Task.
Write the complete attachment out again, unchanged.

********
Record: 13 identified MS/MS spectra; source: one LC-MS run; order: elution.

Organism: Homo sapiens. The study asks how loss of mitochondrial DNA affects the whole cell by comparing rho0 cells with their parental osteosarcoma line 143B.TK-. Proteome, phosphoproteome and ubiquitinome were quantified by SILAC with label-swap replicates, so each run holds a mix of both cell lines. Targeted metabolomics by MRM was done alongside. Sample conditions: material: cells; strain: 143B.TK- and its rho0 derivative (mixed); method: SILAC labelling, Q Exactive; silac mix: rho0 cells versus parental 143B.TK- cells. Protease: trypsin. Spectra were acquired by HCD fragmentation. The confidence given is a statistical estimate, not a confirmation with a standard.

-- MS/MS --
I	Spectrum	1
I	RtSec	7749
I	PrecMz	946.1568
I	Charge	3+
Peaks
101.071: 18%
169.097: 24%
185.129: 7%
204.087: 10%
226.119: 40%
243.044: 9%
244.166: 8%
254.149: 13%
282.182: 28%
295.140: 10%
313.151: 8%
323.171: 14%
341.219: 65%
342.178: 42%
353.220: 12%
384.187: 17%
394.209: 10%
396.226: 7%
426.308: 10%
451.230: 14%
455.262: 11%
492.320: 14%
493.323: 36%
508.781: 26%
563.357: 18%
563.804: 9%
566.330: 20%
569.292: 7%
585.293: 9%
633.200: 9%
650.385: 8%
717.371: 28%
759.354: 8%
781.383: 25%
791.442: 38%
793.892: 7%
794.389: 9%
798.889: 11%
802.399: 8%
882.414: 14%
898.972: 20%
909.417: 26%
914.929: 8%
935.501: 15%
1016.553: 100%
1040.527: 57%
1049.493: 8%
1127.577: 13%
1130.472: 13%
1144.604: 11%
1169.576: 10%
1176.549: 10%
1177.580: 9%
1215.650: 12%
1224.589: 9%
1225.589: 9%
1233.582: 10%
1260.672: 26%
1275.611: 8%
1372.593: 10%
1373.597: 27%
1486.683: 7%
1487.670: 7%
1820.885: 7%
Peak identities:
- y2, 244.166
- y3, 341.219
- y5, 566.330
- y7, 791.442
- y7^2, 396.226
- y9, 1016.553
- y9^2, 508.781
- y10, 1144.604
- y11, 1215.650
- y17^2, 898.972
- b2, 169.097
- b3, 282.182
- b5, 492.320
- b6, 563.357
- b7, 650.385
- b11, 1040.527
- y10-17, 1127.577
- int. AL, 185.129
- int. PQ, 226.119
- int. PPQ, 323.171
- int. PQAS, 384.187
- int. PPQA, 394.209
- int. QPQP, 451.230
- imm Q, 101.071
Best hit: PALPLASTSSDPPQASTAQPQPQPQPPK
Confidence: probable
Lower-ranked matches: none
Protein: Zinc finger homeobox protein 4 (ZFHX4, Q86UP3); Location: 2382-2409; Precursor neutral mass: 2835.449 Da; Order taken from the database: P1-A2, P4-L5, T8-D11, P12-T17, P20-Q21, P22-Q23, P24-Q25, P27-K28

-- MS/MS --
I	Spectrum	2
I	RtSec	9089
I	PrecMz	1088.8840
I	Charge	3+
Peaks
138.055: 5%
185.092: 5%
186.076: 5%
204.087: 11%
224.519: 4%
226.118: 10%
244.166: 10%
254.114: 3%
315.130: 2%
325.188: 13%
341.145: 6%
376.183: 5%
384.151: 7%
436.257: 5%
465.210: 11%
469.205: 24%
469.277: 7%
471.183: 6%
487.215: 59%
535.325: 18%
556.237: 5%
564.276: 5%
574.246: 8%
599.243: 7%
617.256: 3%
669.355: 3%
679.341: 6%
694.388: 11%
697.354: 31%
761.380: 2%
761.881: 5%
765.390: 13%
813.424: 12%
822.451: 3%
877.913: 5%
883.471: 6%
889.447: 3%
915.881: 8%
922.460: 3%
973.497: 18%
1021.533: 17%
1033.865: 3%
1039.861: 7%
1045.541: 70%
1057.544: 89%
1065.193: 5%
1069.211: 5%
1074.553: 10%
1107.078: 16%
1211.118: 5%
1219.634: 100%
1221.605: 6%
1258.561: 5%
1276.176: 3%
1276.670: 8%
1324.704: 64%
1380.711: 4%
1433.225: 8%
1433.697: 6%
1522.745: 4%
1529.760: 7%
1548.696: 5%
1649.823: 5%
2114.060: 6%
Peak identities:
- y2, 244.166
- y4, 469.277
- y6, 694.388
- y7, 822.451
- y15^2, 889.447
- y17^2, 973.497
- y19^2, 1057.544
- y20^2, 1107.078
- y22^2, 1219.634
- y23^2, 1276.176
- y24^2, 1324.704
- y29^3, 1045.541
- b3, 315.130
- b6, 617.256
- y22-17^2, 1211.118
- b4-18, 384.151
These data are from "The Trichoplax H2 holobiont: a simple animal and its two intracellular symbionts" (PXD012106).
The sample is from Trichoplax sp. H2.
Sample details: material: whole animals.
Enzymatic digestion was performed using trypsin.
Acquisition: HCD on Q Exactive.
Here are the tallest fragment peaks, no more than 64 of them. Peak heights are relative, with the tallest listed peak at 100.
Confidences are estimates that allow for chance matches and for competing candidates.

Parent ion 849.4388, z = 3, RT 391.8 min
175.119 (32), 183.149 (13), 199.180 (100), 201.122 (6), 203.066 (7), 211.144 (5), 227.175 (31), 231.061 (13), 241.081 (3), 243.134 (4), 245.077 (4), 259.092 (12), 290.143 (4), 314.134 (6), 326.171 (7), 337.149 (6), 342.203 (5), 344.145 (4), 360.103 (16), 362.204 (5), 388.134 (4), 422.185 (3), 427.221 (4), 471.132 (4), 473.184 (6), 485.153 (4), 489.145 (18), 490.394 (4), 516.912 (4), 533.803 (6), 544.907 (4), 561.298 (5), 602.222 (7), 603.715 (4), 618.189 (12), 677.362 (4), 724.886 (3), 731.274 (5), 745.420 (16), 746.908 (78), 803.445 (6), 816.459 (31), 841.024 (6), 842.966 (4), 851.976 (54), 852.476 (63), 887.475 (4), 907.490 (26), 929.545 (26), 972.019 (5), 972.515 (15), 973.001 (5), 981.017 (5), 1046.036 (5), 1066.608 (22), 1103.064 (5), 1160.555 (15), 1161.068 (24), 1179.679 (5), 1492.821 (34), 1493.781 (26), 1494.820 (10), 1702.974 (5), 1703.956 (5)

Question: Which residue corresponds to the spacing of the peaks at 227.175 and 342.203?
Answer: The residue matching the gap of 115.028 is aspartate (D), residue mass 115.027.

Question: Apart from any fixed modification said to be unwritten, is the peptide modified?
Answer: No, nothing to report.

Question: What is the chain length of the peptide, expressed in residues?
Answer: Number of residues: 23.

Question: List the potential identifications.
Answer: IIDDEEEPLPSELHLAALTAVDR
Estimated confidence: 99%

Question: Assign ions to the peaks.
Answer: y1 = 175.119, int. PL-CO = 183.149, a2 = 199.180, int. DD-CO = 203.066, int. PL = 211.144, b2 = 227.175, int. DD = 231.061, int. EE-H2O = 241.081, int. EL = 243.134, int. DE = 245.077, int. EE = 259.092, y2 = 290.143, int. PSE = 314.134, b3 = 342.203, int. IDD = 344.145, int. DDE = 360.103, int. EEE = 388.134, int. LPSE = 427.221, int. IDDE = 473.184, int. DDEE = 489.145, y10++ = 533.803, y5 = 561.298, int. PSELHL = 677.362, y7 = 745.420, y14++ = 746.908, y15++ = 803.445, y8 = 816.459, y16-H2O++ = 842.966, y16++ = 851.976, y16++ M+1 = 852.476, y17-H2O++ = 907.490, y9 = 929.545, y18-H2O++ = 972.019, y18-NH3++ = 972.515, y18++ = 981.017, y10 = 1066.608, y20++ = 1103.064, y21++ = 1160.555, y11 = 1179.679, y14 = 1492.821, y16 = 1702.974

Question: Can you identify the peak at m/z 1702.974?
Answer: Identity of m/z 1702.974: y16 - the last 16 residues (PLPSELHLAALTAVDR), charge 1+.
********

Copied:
Record: 13 identified MS/MS spectra; source: one LC-MS run; order: elution.

Organism: Homo sapiens. The study asks how loss of mitochondrial DNA affects the whole cell by comparing rho0 cells with their parental osteosarcoma line 143B.TK-. Proteome, phosphoproteome and ubiquitinome were quantified by SILAC with label-swap replicates, so each run holds a mix of both cell lines. Targeted metabolomics by MRM was done alongside. Sample conditions: material: cells; strain: 143B.TK- and its rho0 derivative (mixed); method: SILAC labelling, Q Exactive; silac mix: rho0 cells versus parental 143B.TK- cells. Protease: trypsin. Spectra were acquired by HCD fragmentation. The confidence given is a statistical estimate, not a confirmation with a standard.

-- MS/MS --
I	Spectrum	1
I	RtSec	7749
I	PrecMz	946.1568
I	Charge	3+
Peaks
101.071: 18%
169.097: 24%
185.129: 7%
204.087: 10%
226.119: 40%
243.044: 9%
244.166: 8%
254.149: 13%
282.182: 28%
295.140: 10%
313.151: 8%
323.171: 14%
341.219: 65%
342.178: 42%
353.220: 12%
384.187: 17%
394.209: 10%
396.226: 7%
426.308: 10%
451.230: 14%
455.262: 11%
492.320: 14%
493.323: 36%
508.781: 26%
563.357: 18%
563.804: 9%
566.330: 20%
569.292: 7%
585.293: 9%
633.200: 9%
650.385: 8%
717.371: 28%
759.354: 8%
781.383: 25%
791.442: 38%
793.892: 7%
794.389: 9%
798.889: 11%
802.399: 8%
882.414: 14%
898.972: 20%
909.417: 26%
914.929: 8%
935.501: 15%
1016.553: 100%
1040.527: 57%
1049.493: 8%
1127.577: 13%
1130.472: 13%
1144.604: 11%
1169.576: 10%
1176.549: 10%
1177.580: 9%
1215.650: 12%
1224.589: 9%
1225.589: 9%
1233.582: 10%
1260.672: 26%
1275.611: 8%
1372.593: 10%
1373.597: 27%
1486.683: 7%
1487.670: 7%
1820.885: 7%
Peak identities:
- y2, 244.166
- y3, 341.219
- y5, 566.330
- y7, 791.442
- y7^2, 396.226
- y9, 1016.553
- y9^2, 508.781
- y10, 1144.604
- y11, 1215.650
- y17^2, 898.972
- b2, 169.097
- b3, 282.182
- b5, 492.320
- b6, 563.357
- b7, 650.385
- b11, 1040.527
- y10-17, 1127.577
- int. AL, 185.129
- int. PQ, 226.119
- int. PPQ, 323.171
- int. PQAS, 384.187
- int. PPQA, 394.209
- int. QPQP, 451.230
- imm Q, 101.071
Best hit: PALPLASTSSDPPQASTAQPQPQPQPPK
Confidence: probable
Lower-ranked matches: none
Protein: Zinc finger homeobox protein 4 (ZFHX4, Q86UP3); Location: 2382-2409; Precursor neutral mass: 2835.449 Da; Order taken from the database: P1-A2, P4-L5, T8-D11, P12-T17, P20-Q21, P22-Q23, P24-Q25, P27-K28

-- MS/MS --
I	Spectrum	2
I	RtSec	9089
I	PrecMz	1088.8840
I	Charge	3+
Peaks
138.055: 5%
185.092: 5%
186.076: 5%
204.087: 11%
224.519: 4%
226.118: 10%
244.166: 10%
254.114: 3%
315.130: 2%
325.188: 13%
341.145: 6%
376.183: 5%
384.151: 7%
436.257: 5%
465.210: 11%
469.205: 24%
469.277: 7%
471.183: 6%
487.215: 59%
535.325: 18%
556.237: 5%
564.276: 5%
574.246: 8%
599.243: 7%
617.256: 3%
669.355: 3%
679.341: 6%
694.388: 11%
697.354: 31%
761.380: 2%
761.881: 5%
765.390: 13%
813.424: 12%
822.451: 3%
877.913: 5%
883.471: 6%
889.447: 3%
915.881: 8%
922.460: 3%
973.497: 18%
1021.533: 17%
1033.865: 3%
1039.861: 7%
1045.541: 70%
1057.544: 89%
1065.193: 5%
1069.211: 5%
1074.553: 10%
1107.078: 16%
1211.118: 5%
1219.634: 100%
1221.605: 6%
1258.561: 5%
1276.176: 3%
1276.670: 8%
1324.704: 64%
1380.711: 4%
1433.225: 8%
1433.697: 6%
1522.745: 4%
1529.760: 7%
1548.696: 5%
1649.823: 5%
2114.060: 6%
Peak identities:
- y2, 244.166
- y4, 469.277
- y6, 694.388
- y7, 822.451
- y15^2, 889.447
- y17^2, 973.497
- y19^2, 1057.544
- y20^2, 1107.078
- y22^2, 1219.634
- y23^2, 1276.176
- y24^2, 1324.704
- y29^3, 1045.541
- b3, 315.130
- b6, 617.256
- y22-17^2, 1211.118
- b4-18, 384.151
These data are from "The Trichoplax H2 holobiont: a simple animal and its two intracellular symbionts" (PXD012106).
The sample is from Trichoplax sp. H2.
Sample details: material: whole animals.
Enzymatic digestion was performed using trypsin.
Acquisition: HCD on Q Exactive.
Here are the tallest fragment peaks, no more than 64 of them. Peak heights are relative, with the tallest listed peak at 100.
Confidences are estimates that allow for chance matches and for competing candidates.

Parent ion 849.4388, z = 3, RT 391.8 min
175.119 (32), 183.149 (13), 199.180 (100), 201.122 (6), 203.066 (7), 211.144 (5), 227.175 (31), 231.061 (13), 241.081 (3), 243.134 (4), 245.077 (4), 259.092 (12), 290.143 (4), 314.134 (6), 326.171 (7), 337.149 (6), 342.203 (5), 344.145 (4), 360.103 (16), 362.204 (5), 388.134 (4), 422.185 (3), 427.221 (4), 471.132 (4), 473.184 (6), 485.153 (4), 489.145 (18), 490.394 (4), 516.912 (4), 533.803 (6), 544.907 (4), 561.298 (5), 602.222 (7), 603.715 (4), 618.189 (12), 677.362 (4), 724.886 (3), 731.274 (5), 745.420 (16), 746.908 (78), 803.445 (6), 816.459 (31), 841.024 (6), 842.966 (4), 851.976 (54), 852.476 (63), 887.475 (4), 907.490 (26), 929.545 (26), 972.019 (5), 972.515 (15), 973.001 (5), 981.017 (5), 1046.036 (5), 1066.608 (22), 1103.064 (5), 1160.555 (15), 1161.068 (24), 1179.679 (5), 1492.821 (34), 1493.781 (26), 1494.820 (10), 1702.974 (5), 1703.956 (5)

Question: Which residue corresponds to the spacing of the peaks at 227.175 and 342.203?
Answer: The residue matching the gap of 115.028 is aspartate (D), residue mass 115.027.

Question: Apart from any fixed modification said to be unwritten, is the peptide modified?
Answer: No, nothing to report.

Question: What is the chain length of the peptide, expressed in residues?
Answer: Number of residues: 23.

Question: List the potential identifications.
Answer: IIDDEEEPLPSELHLAALTAVDR
Estimated confidence: 99%

Question: Assign ions to the peaks.
Answer: y1 = 175.119, int. PL-CO = 183.149, a2 = 199.180, int. DD-CO = 203.066, int. PL = 211.144, b2 = 227.175, int. DD = 231.061, int. EE-H2O = 241.081, int. EL = 243.134, int. DE = 245.077, int. EE = 259.092, y2 = 290.143, int. PSE = 314.134, b3 = 342.203, int. IDD = 344.145, int. DDE = 360.103, int. EEE = 388.134, int. LPSE = 427.221, int. IDDE = 473.184, int. DDEE = 489.145, y10++ = 533.803, y5 = 561.298, int. PSELHL = 677.362, y7 = 745.420, y14++ = 746.908, y15++ = 803.445, y8 = 816.459, y16-H2O++ = 842.966, y16++ = 851.976, y16++ M+1 = 852.476, y17-H2O++ = 907.490, y9 = 929.545, y18-H2O++ = 972.019, y18-NH3++ = 972.515, y18++ = 981.017, y10 = 1066.608, y20++ = 1103.064, y21++ = 1160.555, y11 = 1179.679, y14 = 1492.821, y16 = 1702.974

Question: Can you identify the peak at m/z 1702.974?
Answer: Identity of m/z 1702.974: y16 - the last 16 residues (PLPSELHLAALTAVDR), charge 1+.